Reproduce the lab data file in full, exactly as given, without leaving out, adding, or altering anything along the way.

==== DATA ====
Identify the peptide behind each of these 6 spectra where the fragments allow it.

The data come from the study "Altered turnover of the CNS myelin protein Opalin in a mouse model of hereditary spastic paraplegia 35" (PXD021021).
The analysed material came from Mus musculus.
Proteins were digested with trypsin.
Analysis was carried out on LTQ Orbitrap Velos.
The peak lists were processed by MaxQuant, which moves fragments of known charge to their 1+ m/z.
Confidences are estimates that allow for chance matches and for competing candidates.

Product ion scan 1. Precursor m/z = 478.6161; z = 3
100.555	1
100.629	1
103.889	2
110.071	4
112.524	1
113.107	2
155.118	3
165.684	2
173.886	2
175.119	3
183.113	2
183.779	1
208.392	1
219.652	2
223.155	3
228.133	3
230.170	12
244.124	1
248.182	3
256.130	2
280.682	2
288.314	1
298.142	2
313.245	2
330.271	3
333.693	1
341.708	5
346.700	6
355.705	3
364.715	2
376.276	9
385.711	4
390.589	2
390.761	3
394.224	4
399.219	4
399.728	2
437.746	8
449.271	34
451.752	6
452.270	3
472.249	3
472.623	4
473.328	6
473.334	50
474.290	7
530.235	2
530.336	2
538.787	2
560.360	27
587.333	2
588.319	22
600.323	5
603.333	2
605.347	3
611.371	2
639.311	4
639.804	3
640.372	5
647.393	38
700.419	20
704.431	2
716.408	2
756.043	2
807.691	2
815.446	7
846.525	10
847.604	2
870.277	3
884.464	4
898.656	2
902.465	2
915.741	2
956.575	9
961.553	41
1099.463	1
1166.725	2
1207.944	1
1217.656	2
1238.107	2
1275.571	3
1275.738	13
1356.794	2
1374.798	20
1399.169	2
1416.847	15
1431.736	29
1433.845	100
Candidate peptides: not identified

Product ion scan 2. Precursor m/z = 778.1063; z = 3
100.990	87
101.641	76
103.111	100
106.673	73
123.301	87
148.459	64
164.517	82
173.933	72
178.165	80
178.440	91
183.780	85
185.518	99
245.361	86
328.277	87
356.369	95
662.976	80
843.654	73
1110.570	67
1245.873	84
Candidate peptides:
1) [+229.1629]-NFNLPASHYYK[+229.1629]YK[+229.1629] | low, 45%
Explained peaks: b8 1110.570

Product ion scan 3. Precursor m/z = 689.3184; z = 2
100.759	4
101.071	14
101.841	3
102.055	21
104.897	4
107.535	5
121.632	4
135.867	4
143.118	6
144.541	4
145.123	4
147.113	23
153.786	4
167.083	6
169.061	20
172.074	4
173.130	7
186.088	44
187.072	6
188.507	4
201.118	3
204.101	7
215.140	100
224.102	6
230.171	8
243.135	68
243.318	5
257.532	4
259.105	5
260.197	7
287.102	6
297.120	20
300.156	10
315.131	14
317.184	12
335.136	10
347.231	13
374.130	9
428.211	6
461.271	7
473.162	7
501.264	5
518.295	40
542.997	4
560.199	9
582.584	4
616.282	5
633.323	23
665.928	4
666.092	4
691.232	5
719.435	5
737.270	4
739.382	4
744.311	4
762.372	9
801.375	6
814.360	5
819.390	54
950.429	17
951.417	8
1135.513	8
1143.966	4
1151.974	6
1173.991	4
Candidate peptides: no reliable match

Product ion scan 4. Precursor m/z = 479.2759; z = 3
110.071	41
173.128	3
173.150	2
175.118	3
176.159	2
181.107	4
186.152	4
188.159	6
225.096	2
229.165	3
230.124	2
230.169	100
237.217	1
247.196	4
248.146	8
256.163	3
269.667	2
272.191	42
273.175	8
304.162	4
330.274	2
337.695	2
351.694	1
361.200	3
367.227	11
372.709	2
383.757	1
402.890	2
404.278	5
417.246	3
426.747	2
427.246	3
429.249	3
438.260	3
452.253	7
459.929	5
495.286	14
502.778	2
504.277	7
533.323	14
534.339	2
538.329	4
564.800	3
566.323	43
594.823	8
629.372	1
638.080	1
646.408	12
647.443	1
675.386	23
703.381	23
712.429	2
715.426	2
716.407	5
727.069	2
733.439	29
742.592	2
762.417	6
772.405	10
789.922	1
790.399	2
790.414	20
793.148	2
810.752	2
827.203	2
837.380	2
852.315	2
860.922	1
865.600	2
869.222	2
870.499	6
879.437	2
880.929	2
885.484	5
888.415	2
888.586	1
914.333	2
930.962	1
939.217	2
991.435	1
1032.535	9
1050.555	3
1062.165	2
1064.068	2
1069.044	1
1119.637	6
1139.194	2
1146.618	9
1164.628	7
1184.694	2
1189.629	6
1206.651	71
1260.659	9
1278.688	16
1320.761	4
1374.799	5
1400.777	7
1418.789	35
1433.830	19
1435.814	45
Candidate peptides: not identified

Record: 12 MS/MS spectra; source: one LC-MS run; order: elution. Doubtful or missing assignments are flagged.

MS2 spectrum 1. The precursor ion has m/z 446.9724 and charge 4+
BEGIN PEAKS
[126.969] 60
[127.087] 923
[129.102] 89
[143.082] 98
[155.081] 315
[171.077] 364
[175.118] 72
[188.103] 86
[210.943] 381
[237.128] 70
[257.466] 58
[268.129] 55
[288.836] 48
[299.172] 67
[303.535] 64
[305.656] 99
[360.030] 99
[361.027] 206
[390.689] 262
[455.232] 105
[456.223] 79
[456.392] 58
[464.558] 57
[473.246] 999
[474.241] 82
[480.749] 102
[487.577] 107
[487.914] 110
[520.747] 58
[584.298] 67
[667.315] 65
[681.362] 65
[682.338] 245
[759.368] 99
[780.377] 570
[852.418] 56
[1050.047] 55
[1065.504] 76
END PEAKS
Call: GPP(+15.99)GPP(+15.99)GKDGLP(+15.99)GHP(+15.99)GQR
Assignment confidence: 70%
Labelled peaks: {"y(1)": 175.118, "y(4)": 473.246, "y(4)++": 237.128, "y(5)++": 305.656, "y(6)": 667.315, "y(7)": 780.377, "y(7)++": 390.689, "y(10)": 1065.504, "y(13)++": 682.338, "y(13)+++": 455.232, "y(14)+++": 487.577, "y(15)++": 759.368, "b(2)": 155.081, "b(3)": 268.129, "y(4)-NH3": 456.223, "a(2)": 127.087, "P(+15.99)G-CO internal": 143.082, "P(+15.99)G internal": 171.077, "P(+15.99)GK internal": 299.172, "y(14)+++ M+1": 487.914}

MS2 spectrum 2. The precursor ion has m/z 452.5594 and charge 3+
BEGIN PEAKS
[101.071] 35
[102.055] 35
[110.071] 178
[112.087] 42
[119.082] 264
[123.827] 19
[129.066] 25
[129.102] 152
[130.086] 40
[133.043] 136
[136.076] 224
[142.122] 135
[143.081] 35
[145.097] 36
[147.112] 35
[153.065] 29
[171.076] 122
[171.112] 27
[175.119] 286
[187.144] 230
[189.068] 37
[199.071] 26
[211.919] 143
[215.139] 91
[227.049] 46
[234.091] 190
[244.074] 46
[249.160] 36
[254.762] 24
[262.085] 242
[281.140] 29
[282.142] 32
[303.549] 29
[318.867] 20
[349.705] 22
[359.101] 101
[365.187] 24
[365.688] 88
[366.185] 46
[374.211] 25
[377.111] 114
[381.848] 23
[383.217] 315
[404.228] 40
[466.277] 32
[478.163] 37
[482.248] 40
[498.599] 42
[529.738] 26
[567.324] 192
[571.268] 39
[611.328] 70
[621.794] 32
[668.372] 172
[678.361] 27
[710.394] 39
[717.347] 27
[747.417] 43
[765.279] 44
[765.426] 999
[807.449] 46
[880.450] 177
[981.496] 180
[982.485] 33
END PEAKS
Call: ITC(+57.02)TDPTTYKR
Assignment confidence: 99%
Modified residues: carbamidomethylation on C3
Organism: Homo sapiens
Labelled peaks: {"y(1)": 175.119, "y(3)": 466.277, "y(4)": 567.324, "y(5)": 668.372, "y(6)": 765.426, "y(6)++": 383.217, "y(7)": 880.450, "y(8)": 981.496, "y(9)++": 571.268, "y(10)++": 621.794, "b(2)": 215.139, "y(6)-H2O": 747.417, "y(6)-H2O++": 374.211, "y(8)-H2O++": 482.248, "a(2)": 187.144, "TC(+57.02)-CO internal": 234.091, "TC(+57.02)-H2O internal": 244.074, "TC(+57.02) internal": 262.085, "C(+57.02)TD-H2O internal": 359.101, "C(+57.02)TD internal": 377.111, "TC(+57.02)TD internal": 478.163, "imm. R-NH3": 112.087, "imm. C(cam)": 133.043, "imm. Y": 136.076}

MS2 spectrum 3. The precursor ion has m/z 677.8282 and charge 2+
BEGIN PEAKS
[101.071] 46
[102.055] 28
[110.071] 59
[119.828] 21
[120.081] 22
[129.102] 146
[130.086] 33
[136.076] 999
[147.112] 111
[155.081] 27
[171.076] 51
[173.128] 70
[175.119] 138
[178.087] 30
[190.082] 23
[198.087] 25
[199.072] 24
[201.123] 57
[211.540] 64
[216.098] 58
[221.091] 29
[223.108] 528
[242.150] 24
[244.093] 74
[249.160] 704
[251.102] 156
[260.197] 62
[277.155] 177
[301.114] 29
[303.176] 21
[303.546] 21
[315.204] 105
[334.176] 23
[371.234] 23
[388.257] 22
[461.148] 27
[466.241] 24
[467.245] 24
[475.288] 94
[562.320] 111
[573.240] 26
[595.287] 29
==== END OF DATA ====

Identify the peptide behind each of these 6 spectra where the fragments allow it.

The data come from the study "Altered turnover of the CNS myelin protein Opalin in a mouse model of hereditary spastic paraplegia 35" (PXD021021).
The analysed material came from Mus musculus.
Proteins were digested with trypsin.
Analysis was carried out on LTQ Orbitrap Velos.
The peak lists were processed by MaxQuant, which moves fragments of known charge to their 1+ m/z.
Confidences are estimates that allow for chance matches and for competing candidates.

Product ion scan 1. Precursor m/z = 478.6161; z = 3
100.555	1
100.629	1
103.889	2
110.071	4
112.524	1
113.107	2
155.118	3
165.684	2
173.886	2
175.119	3
183.113	2
183.779	1
208.392	1
219.652	2
223.155	3
228.133	3
230.170	12
244.124	1
248.182	3
256.130	2
280.682	2
288.314	1
298.142	2
313.245	2
330.271	3
333.693	1
341.708	5
346.700	6
355.705	3
364.715	2
376.276	9
385.711	4
390.589	2
390.761	3
394.224	4
399.219	4
399.728	2
437.746	8
449.271	34
451.752	6
452.270	3
472.249	3
472.623	4
473.328	6
473.334	50
474.290	7
530.235	2
530.336	2
538.787	2
560.360	27
587.333	2
588.319	22
600.323	5
603.333	2
605.347	3
611.371	2
639.311	4
639.804	3
640.372	5
647.393	38
700.419	20
704.431	2
716.408	2
756.043	2
807.691	2
815.446	7
846.525	10
847.604	2
870.277	3
884.464	4
898.656	2
902.465	2
915.741	2
956.575	9
961.553	41
1099.463	1
1166.725	2
1207.944	1
1217.656	2
1238.107	2
1275.571	3
1275.738	13
1356.794	2
1374.798	20
1399.169	2
1416.847	15
1431.736	29
1433.845	100
Candidate peptides: not identified

Product ion scan 2. Precursor m/z = 778.1063; z = 3
100.990	87
101.641	76
103.111	100
106.673	73
123.301	87
148.459	64
164.517	82
173.933	72
178.165	80
178.440	91
183.780	85
185.518	99
245.361	86
328.277	87
356.369	95
662.976	80
843.654	73
1110.570	67
1245.873	84
Candidate peptides:
1) [+229.1629]-NFNLPASHYYK[+229.1629]YK[+229.1629] | low, 45%
Explained peaks: b8 1110.570

Product ion scan 3. Precursor m/z = 689.3184; z = 2
100.759	4
101.071	14
101.841	3
102.055	21
104.897	4
107.535	5
121.632	4
135.867	4
143.118	6
144.541	4
145.123	4
147.113	23
153.786	4
167.083	6
169.061	20
172.074	4
173.130	7
186.088	44
187.072	6
188.507	4
201.118	3
204.101	7
215.140	100
224.102	6
230.171	8
243.135	68
243.318	5
257.532	4
259.105	5
260.197	7
287.102	6
297.120	20
300.156	10
315.131	14
317.184	12
335.136	10
347.231	13
374.130	9
428.211	6
461.271	7
473.162	7
501.264	5
518.295	40
542.997	4
560.199	9
582.584	4
616.282	5
633.323	23
665.928	4
666.092	4
691.232	5
719.435	5
737.270	4
739.382	4
744.311	4
762.372	9
801.375	6
814.360	5
819.390	54
950.429	17
951.417	8
1135.513	8
1143.966	4
1151.974	6
1173.991	4
Candidate peptides: no reliable match

Product ion scan 4. Precursor m/z = 479.2759; z = 3
110.071	41
173.128	3
173.150	2
175.118	3
176.159	2
181.107	4
186.152	4
188.159	6
225.096	2
229.165	3
230.124	2
230.169	100
237.217	1
247.196	4
248.146	8
256.163	3
269.667	2
272.191	42
273.175	8
304.162	4
330.274	2
337.695	2
351.694	1
361.200	3
367.227	11
372.709	2
383.757	1
402.890	2
404.278	5
417.246	3
426.747	2
427.246	3
429.249	3
438.260	3
452.253	7
459.929	5
495.286	14
502.778	2
504.277	7
533.323	14
534.339	2
538.329	4
564.800	3
566.323	43
594.823	8
629.372	1
638.080	1
646.408	12
647.443	1
675.386	23
703.381	23
712.429	2
715.426	2
716.407	5
727.069	2
733.439	29
742.592	2
762.417	6
772.405	10
789.922	1
790.399	2
790.414	20
793.148	2
810.752	2
827.203	2
837.380	2
852.315	2
860.922	1
865.600	2
869.222	2
870.499	6
879.437	2
880.929	2
885.484	5
888.415	2
888.586	1
914.333	2
930.962	1
939.217	2
991.435	1
1032.535	9
1050.555	3
1062.165	2
1064.068	2
1069.044	1
1119.637	6
1139.194	2
1146.618	9
1164.628	7
1184.694	2
1189.629	6
1206.651	71
1260.659	9
1278.688	16
1320.761	4
1374.799	5
1400.777	7
1418.789	35
1433.830	19
1435.814	45
Candidate peptides: not identified

Record: 12 MS/MS spectra; source: one LC-MS run; order: elution. Doubtful or missing assignments are flagged.

MS2 spectrum 1. The precursor ion has m/z 446.9724 and charge 4+
BEGIN PEAKS
[126.969] 60
[127.087] 923
[129.102] 89
[143.082] 98
[155.081] 315
[171.077] 364
[175.118] 72
[188.103] 86
[210.943] 381
[237.128] 70
[257.466] 58
[268.129] 55
[288.836] 48
[299.172] 67
[303.535] 64
[305.656] 99
[360.030] 99
[361.027] 206
[390.689] 262
[455.232] 105
[456.223] 79
[456.392] 58
[464.558] 57
[473.246] 999
[474.241] 82
[480.749] 102
[487.577] 107
[487.914] 110
[520.747] 58
[584.298] 67
[667.315] 65
[681.362] 65
[682.338] 245
[759.368] 99
[780.377] 570
[852.418] 56
[1050.047] 55
[1065.504] 76
END PEAKS
Call: GPP(+15.99)GPP(+15.99)GKDGLP(+15.99)GHP(+15.99)GQR
Assignment confidence: 70%
Labelled peaks: {"y(1)": 175.118, "y(4)": 473.246, "y(4)++": 237.128, "y(5)++": 305.656, "y(6)": 667.315, "y(7)": 780.377, "y(7)++": 390.689, "y(10)": 1065.504, "y(13)++": 682.338, "y(13)+++": 455.232, "y(14)+++": 487.577, "y(15)++": 759.368, "b(2)": 155.081, "b(3)": 268.129, "y(4)-NH3": 456.223, "a(2)": 127.087, "P(+15.99)G-CO internal": 143.082, "P(+15.99)G internal": 171.077, "P(+15.99)GK internal": 299.172, "y(14)+++ M+1": 487.914}

MS2 spectrum 2. The precursor ion has m/z 452.5594 and charge 3+
BEGIN PEAKS
[101.071] 35
[102.055] 35
[110.071] 178
[112.087] 42
[119.082] 264
[123.827] 19
[129.066] 25
[129.102] 152
[130.086] 40
[133.043] 136
[136.076] 224
[142.122] 135
[143.081] 35
[145.097] 36
[147.112] 35
[153.065] 29
[171.076] 122
[171.112] 27
[175.119] 286
[187.144] 230
[189.068] 37
[199.071] 26
[211.919] 143
[215.139] 91
[227.049] 46
[234.091] 190
[244.074] 46
[249.160] 36
[254.762] 24
[262.085] 242
[281.140] 29
[282.142] 32
[303.549] 29
[318.867] 20
[349.705] 22
[359.101] 101
[365.187] 24
[365.688] 88
[366.185] 46
[374.211] 25
[377.111] 114
[381.848] 23
[383.217] 315
[404.228] 40
[466.277] 32
[478.163] 37
[482.248] 40
[498.599] 42
[529.738] 26
[567.324] 192
[571.268] 39
[611.328] 70
[621.794] 32
[668.372] 172
[678.361] 27
[710.394] 39
[717.347] 27
[747.417] 43
[765.279] 44
[765.426] 999
[807.449] 46
[880.450] 177
[981.496] 180
[982.485] 33
END PEAKS
Call: ITC(+57.02)TDPTTYKR
Assignment confidence: 99%
Modified residues: carbamidomethylation on C3
Organism: Homo sapiens
Labelled peaks: {"y(1)": 175.119, "y(3)": 466.277, "y(4)": 567.324, "y(5)": 668.372, "y(6)": 765.426, "y(6)++": 383.217, "y(7)": 880.450, "y(8)": 981.496, "y(9)++": 571.268, "y(10)++": 621.794, "b(2)": 215.139, "y(6)-H2O": 747.417, "y(6)-H2O++": 374.211, "y(8)-H2O++": 482.248, "a(2)": 187.144, "TC(+57.02)-CO internal": 234.091, "TC(+57.02)-H2O internal": 244.074, "TC(+57.02) internal": 262.085, "C(+57.02)TD-H2O internal": 359.101, "C(+57.02)TD internal": 377.111, "TC(+57.02)TD internal": 478.163, "imm. R-NH3": 112.087, "imm. C(cam)": 133.043, "imm. Y": 136.076}

MS2 spectrum 3. The precursor ion has m/z 677.8282 and charge 2+
BEGIN PEAKS
[101.071] 46
[102.055] 28
[110.071] 59
[119.828] 21
[120.081] 22
[129.102] 146
[130.086] 33
[136.076] 999
[147.112] 111
[155.081] 27
[171.076] 51
[173.128] 70
[175.119] 138
[178.087] 30
[190.082] 23
[198.087] 25
[199.072] 24
[201.123] 57
[211.540] 64
[216.098] 58
[221.091] 29
[223.108] 528
[242.150] 24
[244.093] 74
[249.160] 704
[251.102] 156
[260.197] 62
[277.155] 177
[301.114] 29
[303.176] 21
[303.546] 21
[315.204] 105
[334.176] 23
[371.234] 23
[388.257] 22
[461.148] 27
[466.241] 24
[467.245] 24
[475.288] 94
[562.320] 111
[573.240] 26
[595.287] 29